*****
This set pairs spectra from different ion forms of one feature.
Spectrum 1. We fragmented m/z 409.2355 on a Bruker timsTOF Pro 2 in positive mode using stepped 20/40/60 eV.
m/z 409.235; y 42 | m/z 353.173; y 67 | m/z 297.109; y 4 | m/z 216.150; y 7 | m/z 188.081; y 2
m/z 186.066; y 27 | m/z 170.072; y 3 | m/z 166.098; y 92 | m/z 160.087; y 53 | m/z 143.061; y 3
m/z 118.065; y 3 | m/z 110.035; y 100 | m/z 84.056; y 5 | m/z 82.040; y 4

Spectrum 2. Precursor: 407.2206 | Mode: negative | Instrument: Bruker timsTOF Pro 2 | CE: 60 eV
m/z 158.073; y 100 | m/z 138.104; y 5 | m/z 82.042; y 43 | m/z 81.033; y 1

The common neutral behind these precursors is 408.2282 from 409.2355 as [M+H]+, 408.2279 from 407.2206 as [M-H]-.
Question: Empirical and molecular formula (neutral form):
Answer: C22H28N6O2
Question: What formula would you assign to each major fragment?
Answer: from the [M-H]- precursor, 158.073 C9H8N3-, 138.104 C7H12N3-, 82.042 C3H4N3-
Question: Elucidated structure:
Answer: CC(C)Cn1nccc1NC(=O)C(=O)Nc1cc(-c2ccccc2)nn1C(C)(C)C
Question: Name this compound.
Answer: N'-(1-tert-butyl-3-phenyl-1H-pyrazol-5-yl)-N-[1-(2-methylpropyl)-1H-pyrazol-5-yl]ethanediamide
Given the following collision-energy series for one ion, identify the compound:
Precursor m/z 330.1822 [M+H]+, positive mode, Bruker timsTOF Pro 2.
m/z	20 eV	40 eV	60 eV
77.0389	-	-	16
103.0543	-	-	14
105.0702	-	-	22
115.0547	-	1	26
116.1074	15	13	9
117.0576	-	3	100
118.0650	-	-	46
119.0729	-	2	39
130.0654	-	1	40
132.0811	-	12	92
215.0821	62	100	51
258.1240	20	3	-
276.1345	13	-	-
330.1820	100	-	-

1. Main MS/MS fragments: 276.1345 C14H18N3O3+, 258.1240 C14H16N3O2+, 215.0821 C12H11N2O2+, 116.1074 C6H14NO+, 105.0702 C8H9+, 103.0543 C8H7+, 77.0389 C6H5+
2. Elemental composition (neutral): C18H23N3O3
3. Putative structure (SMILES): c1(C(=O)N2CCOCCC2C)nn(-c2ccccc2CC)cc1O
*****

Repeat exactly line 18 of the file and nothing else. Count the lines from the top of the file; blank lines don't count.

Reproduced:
Precursor m/z 330.1822 [M+H]+, positive mode, Bruker timsTOF Pro 2.